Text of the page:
Museum Preserves And Displays Historic Cave Drawings [Pics]

Lascaux IV will replicate the 17,000 year old drawings in a cavernous museum environment.

The cave drawings discovered at Lascaux in 1940 enjoyed over 1,000 visitors a day until the doors were shut in 1963, due to the damage caused by carbon dioxide breathed out by tourists. Lascaux II was opened nearby in 1983, but only replicated parts of the famous Paleolithic art. Now, Lascaux IV will bring an immersive experience of the caves to visitors once again, with a new museum and complete facsimile of the famous cave.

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Winners of the Lascaux IV: International Cave Painting Center competition, Casson Mann, Duncan Lewis and Snøhetta have envisioned a museum that is line with the topography of the landscape, with a low profile exterior that almost sinks into the surrounding rock. The interior will be made up of caverns and tunnels to replicate the Lascaux caves, with chambers dramatically lit by shafts of light from above. Within will be a full replica of the cave drawings, which has never been done before.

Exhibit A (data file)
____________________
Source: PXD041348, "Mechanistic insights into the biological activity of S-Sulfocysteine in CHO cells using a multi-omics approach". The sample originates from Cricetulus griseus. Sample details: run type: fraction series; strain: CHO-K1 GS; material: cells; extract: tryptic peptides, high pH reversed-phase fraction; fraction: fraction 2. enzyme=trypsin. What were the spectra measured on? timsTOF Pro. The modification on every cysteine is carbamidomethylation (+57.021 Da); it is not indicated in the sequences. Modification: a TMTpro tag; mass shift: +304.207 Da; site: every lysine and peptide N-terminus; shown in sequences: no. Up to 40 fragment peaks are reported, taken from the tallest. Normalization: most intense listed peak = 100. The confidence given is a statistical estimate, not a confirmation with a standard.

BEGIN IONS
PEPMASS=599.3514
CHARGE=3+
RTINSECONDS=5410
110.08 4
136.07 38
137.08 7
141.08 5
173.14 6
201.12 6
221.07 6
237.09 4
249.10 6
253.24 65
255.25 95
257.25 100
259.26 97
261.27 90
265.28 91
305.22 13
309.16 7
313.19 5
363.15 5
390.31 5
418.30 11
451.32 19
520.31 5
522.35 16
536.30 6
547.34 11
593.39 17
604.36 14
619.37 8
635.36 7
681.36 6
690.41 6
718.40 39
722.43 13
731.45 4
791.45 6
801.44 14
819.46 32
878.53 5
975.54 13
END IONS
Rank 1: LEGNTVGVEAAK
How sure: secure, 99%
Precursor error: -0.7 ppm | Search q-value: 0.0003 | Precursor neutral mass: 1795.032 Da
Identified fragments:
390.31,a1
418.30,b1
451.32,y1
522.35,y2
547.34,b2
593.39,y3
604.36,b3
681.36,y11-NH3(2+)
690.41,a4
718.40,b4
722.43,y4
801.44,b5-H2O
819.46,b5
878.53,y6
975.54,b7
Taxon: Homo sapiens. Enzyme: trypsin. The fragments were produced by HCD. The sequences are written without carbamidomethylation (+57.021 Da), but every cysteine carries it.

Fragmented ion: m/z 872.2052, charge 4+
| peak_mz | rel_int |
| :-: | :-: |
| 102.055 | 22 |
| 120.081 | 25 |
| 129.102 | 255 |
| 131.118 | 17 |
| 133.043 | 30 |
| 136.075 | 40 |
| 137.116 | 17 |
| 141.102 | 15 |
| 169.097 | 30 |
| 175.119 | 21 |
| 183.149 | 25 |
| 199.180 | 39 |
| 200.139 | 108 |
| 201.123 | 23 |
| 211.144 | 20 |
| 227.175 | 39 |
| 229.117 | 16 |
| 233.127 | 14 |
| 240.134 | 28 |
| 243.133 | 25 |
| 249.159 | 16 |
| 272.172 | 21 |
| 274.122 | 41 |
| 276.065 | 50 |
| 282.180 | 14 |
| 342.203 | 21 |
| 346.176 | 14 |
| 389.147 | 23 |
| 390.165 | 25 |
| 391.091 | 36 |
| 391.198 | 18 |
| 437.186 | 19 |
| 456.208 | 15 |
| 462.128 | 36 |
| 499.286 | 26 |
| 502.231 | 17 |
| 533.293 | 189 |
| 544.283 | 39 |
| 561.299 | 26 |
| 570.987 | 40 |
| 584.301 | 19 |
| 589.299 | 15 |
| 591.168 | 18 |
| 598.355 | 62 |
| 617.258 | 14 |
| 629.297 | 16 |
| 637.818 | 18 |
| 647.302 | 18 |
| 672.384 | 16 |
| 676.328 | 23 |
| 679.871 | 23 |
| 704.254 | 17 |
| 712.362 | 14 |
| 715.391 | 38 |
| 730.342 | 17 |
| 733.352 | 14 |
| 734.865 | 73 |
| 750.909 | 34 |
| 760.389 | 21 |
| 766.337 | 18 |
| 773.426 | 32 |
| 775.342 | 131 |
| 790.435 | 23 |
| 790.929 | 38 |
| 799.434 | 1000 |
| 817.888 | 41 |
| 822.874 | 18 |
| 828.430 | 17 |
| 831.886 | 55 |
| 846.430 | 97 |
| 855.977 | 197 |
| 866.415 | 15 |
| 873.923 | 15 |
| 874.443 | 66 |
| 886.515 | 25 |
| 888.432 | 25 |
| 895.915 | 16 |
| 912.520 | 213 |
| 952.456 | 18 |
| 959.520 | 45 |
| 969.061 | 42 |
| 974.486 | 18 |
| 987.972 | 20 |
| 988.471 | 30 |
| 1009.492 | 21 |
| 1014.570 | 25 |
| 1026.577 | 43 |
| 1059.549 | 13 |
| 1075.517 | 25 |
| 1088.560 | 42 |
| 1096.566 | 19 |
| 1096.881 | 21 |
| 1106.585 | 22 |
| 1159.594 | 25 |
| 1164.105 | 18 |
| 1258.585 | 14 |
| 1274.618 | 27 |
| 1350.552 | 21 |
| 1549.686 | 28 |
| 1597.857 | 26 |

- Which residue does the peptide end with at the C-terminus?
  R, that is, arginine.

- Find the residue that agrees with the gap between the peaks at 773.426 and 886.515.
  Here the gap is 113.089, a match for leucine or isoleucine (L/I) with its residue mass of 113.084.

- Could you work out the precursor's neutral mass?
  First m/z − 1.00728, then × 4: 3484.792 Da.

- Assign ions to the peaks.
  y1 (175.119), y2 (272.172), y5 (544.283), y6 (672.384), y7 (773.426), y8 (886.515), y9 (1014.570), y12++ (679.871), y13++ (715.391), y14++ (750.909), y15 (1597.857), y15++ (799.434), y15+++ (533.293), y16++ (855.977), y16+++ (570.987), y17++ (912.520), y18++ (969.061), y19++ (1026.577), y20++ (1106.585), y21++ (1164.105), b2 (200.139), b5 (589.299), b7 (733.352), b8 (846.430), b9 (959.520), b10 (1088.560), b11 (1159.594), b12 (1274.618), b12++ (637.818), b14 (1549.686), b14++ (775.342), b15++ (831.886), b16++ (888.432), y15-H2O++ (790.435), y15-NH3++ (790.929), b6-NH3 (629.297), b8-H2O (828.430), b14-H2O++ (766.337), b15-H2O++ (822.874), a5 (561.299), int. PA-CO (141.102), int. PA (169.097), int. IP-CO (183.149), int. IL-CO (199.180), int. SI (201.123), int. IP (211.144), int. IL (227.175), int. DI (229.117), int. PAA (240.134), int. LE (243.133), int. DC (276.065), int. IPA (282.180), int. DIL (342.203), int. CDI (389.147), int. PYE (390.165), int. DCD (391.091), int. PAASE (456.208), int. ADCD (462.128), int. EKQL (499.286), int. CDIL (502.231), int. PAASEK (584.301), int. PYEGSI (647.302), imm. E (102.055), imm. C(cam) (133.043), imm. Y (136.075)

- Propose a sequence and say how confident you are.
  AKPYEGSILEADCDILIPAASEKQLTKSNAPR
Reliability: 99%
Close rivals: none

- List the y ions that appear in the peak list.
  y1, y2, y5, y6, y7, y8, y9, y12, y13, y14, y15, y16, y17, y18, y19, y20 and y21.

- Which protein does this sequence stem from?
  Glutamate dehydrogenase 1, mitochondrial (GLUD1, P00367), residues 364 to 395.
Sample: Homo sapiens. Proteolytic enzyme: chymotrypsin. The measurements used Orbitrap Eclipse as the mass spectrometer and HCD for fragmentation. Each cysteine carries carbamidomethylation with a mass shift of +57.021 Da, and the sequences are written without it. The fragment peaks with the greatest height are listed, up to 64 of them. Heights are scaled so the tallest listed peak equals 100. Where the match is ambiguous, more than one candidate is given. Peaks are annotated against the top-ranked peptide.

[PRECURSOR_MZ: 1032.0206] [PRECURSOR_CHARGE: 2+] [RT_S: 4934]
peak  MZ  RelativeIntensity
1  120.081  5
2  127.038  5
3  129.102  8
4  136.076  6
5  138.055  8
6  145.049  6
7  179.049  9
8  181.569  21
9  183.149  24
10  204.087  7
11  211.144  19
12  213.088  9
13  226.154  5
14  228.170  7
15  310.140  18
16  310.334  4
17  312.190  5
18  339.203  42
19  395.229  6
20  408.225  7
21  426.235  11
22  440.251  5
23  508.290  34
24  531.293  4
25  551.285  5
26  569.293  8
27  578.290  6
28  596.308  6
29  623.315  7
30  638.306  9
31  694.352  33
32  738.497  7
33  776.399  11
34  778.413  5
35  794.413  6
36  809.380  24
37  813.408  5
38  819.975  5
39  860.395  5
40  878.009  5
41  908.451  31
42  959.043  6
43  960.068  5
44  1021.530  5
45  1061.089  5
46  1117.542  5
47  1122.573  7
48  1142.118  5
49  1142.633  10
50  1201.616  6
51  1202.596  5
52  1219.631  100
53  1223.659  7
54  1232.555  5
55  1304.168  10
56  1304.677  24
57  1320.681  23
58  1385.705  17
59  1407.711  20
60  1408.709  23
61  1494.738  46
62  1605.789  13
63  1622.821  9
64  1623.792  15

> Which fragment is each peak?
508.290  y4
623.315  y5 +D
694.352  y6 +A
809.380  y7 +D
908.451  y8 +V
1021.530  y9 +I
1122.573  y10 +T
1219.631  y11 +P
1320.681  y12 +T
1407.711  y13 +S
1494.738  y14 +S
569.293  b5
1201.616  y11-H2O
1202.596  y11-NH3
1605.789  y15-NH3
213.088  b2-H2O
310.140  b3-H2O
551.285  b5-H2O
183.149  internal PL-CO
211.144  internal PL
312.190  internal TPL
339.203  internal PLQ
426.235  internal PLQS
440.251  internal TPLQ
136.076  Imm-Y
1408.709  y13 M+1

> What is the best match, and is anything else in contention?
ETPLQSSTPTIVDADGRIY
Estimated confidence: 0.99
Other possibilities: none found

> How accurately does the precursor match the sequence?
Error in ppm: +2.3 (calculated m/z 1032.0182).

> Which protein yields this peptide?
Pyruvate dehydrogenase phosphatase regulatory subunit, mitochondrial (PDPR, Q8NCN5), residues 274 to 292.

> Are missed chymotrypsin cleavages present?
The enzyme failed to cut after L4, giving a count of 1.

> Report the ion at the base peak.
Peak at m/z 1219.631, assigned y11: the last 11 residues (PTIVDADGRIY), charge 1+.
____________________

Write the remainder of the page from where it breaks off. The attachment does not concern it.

The museum is meant to be a sensory experience, so that one not only appreciates the ancient drawings of animals and people, but also the experience of discovering the drawings that 18 year old Marcel Ravidat had in 1940. Said Roger Mann, co-founder and creative director of Casson Mann:

Our task is to ensure that every visitor leaves with a sense of having been close to something very special. We are asking the visitor to imagine they are following the three boys who discovered the cave in 1940.

To complete the experiential journey, all visitors must leave their 21st century belongings in lockers and are given an ‘interactive torch and explorer’s cape’ to venture into the caves. While the original Lascaux drawings may be permanently be hidden from view in the name of preservation, Lascaux IV will certainly be the next best thing.

The center is due to open in 2015 but for now see the architects’ renderings below:

Architecture: Snøhetta // Duncan Lewis Scape Architecture
Scenography: Casson Mann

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